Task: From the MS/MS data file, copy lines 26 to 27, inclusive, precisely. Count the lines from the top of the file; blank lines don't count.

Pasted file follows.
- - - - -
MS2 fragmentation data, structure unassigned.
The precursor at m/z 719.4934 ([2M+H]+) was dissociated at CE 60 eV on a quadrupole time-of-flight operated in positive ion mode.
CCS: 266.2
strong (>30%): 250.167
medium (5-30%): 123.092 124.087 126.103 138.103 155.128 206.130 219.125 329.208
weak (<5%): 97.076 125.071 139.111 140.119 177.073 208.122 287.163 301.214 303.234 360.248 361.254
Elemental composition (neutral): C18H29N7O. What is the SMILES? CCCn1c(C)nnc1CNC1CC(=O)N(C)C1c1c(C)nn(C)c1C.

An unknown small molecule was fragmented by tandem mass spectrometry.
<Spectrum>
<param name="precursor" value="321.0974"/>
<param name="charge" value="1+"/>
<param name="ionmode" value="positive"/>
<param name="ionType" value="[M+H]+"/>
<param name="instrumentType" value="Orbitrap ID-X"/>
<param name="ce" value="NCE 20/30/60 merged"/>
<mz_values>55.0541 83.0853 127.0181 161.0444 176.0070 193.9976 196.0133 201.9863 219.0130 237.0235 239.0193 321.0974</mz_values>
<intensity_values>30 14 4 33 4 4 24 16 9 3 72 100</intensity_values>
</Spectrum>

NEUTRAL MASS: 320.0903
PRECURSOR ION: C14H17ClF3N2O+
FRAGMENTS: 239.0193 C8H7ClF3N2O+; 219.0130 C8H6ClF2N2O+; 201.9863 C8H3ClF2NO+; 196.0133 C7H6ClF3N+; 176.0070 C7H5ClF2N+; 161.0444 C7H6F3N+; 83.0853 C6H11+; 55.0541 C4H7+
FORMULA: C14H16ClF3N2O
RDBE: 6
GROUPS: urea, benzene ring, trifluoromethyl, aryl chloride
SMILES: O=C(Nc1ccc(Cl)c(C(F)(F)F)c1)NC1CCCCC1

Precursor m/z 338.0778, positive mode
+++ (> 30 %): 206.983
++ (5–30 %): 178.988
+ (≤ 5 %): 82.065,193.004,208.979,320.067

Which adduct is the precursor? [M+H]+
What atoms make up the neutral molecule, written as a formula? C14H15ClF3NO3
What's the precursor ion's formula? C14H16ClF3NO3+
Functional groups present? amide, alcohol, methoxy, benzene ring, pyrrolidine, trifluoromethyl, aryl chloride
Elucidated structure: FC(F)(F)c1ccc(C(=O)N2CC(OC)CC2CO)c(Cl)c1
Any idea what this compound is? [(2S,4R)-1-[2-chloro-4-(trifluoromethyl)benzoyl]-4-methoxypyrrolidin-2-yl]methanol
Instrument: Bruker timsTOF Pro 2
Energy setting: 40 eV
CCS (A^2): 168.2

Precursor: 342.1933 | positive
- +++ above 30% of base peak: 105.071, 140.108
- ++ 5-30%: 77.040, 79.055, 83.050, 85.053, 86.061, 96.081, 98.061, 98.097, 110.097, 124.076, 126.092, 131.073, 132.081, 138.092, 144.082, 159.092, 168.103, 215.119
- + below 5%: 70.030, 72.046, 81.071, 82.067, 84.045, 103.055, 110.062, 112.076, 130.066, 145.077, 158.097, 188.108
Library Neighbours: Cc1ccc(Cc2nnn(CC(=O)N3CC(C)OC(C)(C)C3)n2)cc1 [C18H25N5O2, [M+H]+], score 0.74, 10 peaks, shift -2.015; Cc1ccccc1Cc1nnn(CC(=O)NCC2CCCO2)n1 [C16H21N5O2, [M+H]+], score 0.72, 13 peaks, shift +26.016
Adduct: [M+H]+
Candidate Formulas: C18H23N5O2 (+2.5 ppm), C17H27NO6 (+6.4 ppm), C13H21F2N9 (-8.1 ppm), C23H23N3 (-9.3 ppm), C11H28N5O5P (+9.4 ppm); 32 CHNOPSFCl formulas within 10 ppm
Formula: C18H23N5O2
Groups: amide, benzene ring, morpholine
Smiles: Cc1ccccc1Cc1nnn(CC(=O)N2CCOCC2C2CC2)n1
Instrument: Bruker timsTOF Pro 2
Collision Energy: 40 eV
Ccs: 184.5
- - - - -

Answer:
Precursor m/z 338.0778, positive mode
+++ (> 30 %): 206.983